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The Social Business Answer To Getting The Domain You Want

 

Jason Calacanis interviews Jon Ferrara

Jason Calacanis interviews Jon Ferrara This Week In Startups #189

After he and his partner sold their bootstrapped company, Goldmine, for close to $100MM, Jon Ferarra took 8 years off to raise kids. Now he’s back with a new startup called Nimble. It’s an all digital CRM platform with a thick layer of ‘social’. A single seat is free so check it out. Jason expertly extracts in story and detail, the history of Goldmine and Jon’s plans for Nimble. It was refreshing to see a founder with some grey hair for a change and encouraging to hear him liken building his company to a guy building a project car in the garage. I was fortunate to catch Jason’s eye in the chatroom with a direct question about Jon’s domain. Here’s how he got Nimble.com.
Click arrow to play audio. Jon Ferraro on getting Nimble.com

First Names Make Great Brands!

For more information or to make an offer, email me.

jemalyn

Jemalyn.com

caryna

Caryna.com

ednan

Ednan.com

engilbert

Engilbert.com

fantina

Fantina.com

jalien

Jalien.com

jedrick

Jedrick.com

bobana

Bobana.com

johnio

Johnio.com

kidada

Kidada.com

klarisa

Klarisa.com

melisya

Melisya.com

presly

Presly.com

rodly

Rodly.com

apprazer

Ruzwana.com

shouko

Shouko.com

Most of my domains are priced low to mid 4 figures.
I’m up for creative deals.
Like the names but not your niche? I can find you a great name for a reasonable price.
Lots more elsewhere in the blog or email me!

Looking for some perspective? What is a First Name Domain Worth?

Why So Quiet?

I’m still here. Still have a few hundred what I feel are awesome names for sale. Others I’m getting closer to being able to develop myself. I sell a handful a year. Some of the names on this blog have sold. I keep hoping one will turn into a Unicorn. But a few things have happened that have caused me to pull energy out of domaining.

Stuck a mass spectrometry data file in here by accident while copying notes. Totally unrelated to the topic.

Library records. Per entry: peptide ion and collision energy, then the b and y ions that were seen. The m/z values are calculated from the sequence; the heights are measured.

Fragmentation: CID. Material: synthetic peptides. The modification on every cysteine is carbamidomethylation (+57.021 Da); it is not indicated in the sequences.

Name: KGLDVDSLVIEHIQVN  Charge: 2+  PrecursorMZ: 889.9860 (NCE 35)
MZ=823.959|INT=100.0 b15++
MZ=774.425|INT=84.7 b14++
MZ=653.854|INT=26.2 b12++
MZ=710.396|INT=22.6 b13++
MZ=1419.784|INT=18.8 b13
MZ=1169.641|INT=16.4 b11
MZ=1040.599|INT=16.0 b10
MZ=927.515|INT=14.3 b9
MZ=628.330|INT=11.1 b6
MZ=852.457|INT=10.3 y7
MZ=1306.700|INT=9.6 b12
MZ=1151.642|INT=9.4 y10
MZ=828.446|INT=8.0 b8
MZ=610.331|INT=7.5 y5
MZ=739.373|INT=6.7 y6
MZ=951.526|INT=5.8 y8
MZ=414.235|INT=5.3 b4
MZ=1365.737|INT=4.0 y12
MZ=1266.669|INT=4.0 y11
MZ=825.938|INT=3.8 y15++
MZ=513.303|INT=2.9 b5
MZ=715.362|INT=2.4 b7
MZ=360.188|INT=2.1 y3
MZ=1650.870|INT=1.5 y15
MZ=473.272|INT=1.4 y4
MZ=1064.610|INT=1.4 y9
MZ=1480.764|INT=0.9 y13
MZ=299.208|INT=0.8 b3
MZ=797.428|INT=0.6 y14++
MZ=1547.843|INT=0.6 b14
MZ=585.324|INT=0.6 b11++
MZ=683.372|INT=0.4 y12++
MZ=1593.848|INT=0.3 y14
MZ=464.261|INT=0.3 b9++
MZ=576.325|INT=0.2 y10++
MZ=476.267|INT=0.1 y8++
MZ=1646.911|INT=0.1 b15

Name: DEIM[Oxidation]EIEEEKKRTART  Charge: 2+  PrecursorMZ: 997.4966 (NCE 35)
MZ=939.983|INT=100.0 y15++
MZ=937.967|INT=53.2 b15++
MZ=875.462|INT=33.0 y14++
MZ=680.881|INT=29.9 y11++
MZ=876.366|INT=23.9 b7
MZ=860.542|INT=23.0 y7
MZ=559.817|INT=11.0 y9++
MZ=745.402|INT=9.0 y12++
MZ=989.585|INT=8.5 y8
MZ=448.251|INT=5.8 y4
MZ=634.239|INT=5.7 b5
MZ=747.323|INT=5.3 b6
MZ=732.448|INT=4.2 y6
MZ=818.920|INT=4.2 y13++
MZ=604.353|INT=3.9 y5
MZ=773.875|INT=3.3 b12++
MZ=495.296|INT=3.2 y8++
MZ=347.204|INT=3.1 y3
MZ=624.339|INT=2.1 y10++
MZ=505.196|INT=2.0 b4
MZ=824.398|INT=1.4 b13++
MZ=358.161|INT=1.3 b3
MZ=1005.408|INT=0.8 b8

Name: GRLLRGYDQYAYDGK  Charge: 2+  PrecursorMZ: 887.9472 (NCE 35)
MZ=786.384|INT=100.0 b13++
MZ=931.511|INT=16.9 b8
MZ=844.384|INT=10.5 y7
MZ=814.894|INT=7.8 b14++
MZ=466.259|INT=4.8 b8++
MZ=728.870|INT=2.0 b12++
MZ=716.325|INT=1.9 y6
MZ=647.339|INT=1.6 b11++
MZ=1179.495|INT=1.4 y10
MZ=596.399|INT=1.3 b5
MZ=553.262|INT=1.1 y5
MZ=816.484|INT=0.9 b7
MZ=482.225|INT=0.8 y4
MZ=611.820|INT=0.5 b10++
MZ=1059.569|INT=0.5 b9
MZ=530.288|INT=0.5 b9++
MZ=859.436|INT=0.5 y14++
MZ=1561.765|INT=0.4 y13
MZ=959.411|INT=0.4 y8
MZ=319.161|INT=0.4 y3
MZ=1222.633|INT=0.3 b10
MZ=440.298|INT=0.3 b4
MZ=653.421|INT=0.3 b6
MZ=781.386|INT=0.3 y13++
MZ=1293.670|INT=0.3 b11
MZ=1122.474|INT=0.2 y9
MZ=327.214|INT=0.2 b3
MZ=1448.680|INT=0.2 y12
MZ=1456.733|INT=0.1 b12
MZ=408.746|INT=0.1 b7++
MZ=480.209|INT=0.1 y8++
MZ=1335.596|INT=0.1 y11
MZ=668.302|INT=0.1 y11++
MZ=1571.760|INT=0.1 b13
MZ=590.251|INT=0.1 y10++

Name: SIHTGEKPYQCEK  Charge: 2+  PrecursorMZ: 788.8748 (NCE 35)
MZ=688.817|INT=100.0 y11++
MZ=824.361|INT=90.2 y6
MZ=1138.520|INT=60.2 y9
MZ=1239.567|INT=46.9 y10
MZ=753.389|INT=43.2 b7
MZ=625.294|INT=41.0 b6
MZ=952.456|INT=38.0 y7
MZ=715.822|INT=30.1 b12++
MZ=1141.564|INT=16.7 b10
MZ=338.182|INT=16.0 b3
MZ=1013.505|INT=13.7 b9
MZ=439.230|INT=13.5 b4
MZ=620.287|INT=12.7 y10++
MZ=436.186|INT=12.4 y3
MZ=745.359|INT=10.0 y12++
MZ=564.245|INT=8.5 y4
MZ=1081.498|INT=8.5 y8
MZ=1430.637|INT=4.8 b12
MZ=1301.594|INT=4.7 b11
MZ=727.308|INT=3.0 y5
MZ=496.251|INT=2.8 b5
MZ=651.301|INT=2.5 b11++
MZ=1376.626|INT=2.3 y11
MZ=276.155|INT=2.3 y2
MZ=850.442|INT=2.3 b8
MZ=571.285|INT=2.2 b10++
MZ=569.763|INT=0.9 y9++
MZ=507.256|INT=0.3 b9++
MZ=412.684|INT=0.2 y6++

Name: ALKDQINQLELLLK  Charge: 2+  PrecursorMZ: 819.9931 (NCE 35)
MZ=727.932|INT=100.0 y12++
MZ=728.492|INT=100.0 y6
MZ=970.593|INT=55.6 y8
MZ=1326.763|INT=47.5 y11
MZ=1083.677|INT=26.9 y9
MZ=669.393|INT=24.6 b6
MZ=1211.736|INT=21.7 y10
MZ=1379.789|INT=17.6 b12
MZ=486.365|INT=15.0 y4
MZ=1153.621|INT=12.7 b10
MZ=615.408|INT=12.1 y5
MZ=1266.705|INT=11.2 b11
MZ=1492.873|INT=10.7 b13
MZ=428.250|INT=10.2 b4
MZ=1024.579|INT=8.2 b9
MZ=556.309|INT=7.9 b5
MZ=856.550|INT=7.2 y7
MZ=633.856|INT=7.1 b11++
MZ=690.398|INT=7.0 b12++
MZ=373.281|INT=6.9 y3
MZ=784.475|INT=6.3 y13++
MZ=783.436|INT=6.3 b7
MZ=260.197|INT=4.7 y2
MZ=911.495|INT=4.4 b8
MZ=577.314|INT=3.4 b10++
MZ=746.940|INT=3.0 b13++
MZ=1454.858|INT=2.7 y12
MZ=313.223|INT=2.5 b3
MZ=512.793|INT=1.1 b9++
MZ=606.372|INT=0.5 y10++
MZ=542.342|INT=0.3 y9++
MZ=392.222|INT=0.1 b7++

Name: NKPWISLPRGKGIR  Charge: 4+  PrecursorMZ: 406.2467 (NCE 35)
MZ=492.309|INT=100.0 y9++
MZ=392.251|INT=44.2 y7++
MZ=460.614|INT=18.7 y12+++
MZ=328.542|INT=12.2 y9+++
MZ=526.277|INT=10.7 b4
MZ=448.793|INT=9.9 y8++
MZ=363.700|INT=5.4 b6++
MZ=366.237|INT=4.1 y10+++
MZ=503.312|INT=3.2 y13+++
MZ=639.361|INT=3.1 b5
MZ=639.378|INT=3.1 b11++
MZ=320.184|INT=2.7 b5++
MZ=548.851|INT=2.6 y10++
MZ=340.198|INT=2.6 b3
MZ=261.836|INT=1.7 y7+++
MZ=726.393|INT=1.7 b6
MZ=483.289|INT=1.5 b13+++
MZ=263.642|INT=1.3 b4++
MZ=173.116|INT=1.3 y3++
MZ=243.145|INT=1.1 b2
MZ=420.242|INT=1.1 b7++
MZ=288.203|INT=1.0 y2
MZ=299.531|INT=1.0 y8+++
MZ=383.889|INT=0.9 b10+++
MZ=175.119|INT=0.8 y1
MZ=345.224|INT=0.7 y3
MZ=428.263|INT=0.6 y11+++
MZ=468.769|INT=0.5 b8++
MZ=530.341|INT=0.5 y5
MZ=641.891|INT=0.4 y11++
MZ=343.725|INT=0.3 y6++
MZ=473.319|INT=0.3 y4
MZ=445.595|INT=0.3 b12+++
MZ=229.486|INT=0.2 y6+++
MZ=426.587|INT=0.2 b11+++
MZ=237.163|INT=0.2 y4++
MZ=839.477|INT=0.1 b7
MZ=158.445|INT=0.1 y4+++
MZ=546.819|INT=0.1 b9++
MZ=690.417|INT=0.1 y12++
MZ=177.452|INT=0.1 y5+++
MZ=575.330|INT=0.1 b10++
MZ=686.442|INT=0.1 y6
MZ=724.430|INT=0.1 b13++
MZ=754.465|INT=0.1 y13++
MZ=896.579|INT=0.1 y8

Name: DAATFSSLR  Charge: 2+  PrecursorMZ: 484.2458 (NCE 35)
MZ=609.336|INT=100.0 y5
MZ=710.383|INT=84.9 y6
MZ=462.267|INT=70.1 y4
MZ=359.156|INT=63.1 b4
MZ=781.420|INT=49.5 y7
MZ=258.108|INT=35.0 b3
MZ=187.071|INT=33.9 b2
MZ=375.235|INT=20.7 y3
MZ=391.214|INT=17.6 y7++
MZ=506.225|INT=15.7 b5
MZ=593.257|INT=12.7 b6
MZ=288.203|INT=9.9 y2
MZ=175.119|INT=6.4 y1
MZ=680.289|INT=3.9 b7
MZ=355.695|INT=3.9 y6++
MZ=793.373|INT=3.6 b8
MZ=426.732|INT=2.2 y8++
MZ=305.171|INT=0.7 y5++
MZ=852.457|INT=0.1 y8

I have absolutely no interest in the new gtlds. None.
It seems to me the market has gotten a lot tighter over the last year. It’s harder and harder to pick up a decent dot com using my previous methods. The wholesale prices I’m seeing being paid for crap domains makes me feel like a handful of players with deep pockets and clever bots are intent in owning the entire domain space (though Chinese domain investors are certainly adding to the froth).
But what led me to cut back drastically on my domaining is that Godaddy quit displaying closing prices on domains in my Watching List!  It started in March. A Godaddy Twitter response said it was due to the ‘quiet period’ around the IPO. Then the IPO ended.

If I spend an hour combing through thousands of domains to find a handful that are interesting, shouldn’t the platform reward me by allowing me to confirm my hunches? Or conversely, If Godaddy doesn’t value my time on their platform enough to even share price data on the domains I decide to watch, what does it say about their attitude towards me, their loyal customer?

I would guess that a new manager took over the auctions at Godaddy after the IPO and decided that too many domains were slipping through their fingers for $12. And so decided to pressure users to make bids in order to see results. That’s what it felt like and that’s low!
And then they bought Afternic! Plunging head first into the domain resale business. Yuck!
How long do you think it will be before they start warehousing drops and putting premium pricing on those?

Godaddy was the last bastion of the fair shake for the little guy when it came to domains. But the lure of  just a little more profit seems to have dragged them into the slime with all the rest.

Leah Busque – How RunMyErrand Became TaskRabbit

Leah Busque

From the always excellent Entrepreneurial Thought Leaders Series at Stanford, this excerpt from a recent talk by Leah Busque describes how RunMyErrand.com became Taskrabbit.com.

We came up with hundreds and hundreds of names, so many names, it was such a grueling exercise. We had naming parties at our house, an we brought our friends over, and we had pizza and beer, and we’re like,  ‘Come up with names!’.

Click arrow to play audio. Leah Busque – Naming TaskRabbit

AngryGermanKid.com

Coming Soon To A Valley Near You?

klozed

Douchebag Awards!

Wouldn’t this be awesome! Problem is most of the media sites that would qualify as arbiters have a douché quality of their own.
DouchebagAwards.com

This Is Going To Be Huge! Gofbot.com

GofBot.com

It’s All In A Name – Tony Conrad with Kevin Rose